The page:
Evidence to Support Surgery for Femoroacetabular Impingement

Surgery for femoroacetabular impingement (FAI) has been reported “successful” but results are only available for the early or short-term postoperative period. This study from Switzerland followed a group of 185 patients treated with open hip surgery for this problem. The follow-up period was at least five years. The measures of “success” included hip range-of-motion, X-ray results, patient satisfaction, and activity level. The need for further surgery (and especially conversion to a total hip replacement) was also recorded.

Femoroacetabular impingement (FAI) causes abnormal contact between the femoral neck and the acetabular (hip socket) rim. Pinching of the labrum (cartilage around the edge of the socket causes damage to the cartilage and to the bone. The result can be a stiff, painful hip with loss of motion and function.

One treatment used for this condition is surgery to alter the anatomic abnormalities that contribute to the problem. For the patients in this study, the hip was surgically dislocated, the tissue was trimmed, and the bone was reshaped to eliminate the abnormal contact that causes this type of pinching.

The goals of surgery are to return the patients to full, normal activities without pain and to prevent (or at least slow down) hip osteoarthritis. Most of the patients with FAI are young, athletes. Patient satisfaction depends on good-to-excellent long-term results. This study provides mid-term results with the intention of following these patients into the long-term.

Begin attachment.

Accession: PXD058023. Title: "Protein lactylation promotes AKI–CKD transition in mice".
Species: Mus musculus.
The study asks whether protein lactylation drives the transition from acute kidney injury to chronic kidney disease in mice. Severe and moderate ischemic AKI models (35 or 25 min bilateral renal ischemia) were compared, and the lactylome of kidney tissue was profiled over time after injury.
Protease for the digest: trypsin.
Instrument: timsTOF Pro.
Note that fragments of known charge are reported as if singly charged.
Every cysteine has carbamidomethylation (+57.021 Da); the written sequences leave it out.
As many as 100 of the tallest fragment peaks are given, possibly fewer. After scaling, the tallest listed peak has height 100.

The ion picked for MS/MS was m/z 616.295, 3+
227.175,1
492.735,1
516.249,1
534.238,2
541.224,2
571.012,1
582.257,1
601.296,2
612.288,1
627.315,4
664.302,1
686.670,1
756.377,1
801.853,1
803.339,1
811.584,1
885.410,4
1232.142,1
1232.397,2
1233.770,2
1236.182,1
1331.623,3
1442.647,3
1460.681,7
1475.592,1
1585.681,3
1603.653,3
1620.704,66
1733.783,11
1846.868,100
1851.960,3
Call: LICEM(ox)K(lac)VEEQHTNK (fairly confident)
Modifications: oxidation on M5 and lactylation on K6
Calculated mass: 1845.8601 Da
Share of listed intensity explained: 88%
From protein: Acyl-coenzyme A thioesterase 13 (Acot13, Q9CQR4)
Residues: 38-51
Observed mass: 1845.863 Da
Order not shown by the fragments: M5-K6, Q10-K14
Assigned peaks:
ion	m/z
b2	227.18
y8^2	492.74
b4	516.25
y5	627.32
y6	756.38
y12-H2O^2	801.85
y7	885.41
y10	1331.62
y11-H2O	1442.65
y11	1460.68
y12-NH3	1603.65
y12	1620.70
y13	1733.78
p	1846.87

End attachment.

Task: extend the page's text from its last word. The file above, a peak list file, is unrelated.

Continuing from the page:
Outcomes of activity and function were measured using the Western Ontario and McMaster Universities Osteoarthritis Index (WOMAC), the SF-12 Physical and Mental Scores, and the University of California – Los Angeles (UCLA) activity scale. Before and after measurements showed improvement in hip motion and function. Eighty-three per cent (83%) of the group said their hips were normal (or near normal) in the follow-up period.

In general, surgeons say that the surgical method of dislocating the hip allows them to examine the shape and surface of the joint carefully. Surgical hip dislocation gives them an excellent opportunity to repair or detach the excess or frayed labral rim and reshape the bone itself. Restoring normal head-neck angle and position of the femoral head in the socket makes normal hip motion possible.

In summary, surgery to correct femoroacetabular impingement (FAI) has become a standard method of treatment with good results in the short-term. This study shows that this procedure also provides good-to-excellent mid-term outcomes. Defects or lesions (holes) in the cartilage that go all the way through to the bone even after surgical trimming were the most reliable predictor of patient dissatisfaction. This type of deep damage is also the main reason why hip replacement was the next step in treatment.

Long-term follow-up will be able to determine whether open surgery with surgical dislocation to correct FAI helps prevent degeneration of the joint. Slowing the formation of osteoarthritis would be an acceptable outcome as well.

Finding ways to prevent the need for hip replacement in such young, active individuals will be another focus of future studies. And finally, in this study they reported that slim, older women seemed to be most likely to experience a poor outcome. The reasons for this must be explored further with the hope of improving the results for this patient group.